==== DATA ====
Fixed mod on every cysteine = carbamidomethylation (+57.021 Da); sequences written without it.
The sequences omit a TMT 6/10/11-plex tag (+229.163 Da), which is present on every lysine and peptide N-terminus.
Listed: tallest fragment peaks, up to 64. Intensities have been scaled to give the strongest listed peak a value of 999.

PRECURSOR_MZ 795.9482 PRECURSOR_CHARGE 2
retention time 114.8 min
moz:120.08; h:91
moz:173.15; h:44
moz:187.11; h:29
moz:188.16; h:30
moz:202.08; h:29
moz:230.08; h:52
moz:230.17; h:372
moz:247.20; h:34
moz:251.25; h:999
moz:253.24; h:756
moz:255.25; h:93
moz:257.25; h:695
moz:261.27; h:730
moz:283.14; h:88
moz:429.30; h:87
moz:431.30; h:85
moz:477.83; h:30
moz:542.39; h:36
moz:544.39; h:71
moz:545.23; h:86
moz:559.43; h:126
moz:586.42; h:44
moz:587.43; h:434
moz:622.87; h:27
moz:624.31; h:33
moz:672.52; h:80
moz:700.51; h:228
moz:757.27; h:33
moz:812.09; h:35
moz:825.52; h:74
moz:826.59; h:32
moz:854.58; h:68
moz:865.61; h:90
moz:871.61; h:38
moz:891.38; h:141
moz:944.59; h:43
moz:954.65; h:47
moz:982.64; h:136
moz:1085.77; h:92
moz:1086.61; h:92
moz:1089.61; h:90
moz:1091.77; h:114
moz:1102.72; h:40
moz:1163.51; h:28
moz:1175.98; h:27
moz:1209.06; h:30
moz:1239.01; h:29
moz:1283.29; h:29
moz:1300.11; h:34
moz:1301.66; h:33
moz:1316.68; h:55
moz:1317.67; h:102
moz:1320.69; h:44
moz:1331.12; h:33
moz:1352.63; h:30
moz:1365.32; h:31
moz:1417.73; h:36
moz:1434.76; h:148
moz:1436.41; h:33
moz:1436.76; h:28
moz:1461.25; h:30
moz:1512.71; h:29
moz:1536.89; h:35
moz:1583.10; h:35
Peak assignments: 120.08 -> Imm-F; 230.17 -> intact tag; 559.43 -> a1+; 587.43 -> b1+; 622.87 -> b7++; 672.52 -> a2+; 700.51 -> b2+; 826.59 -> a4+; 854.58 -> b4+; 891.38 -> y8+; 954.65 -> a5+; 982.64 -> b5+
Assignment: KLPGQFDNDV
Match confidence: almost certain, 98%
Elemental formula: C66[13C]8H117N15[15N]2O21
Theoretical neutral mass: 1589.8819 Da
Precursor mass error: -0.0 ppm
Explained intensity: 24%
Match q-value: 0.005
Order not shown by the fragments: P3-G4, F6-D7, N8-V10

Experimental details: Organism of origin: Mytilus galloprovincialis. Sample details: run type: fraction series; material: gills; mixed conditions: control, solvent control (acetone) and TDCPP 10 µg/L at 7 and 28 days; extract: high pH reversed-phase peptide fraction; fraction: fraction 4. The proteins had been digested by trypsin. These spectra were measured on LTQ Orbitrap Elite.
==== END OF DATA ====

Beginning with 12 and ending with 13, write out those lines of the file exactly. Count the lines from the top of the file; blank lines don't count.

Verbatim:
moz:230.17; h:372
moz:247.20; h:34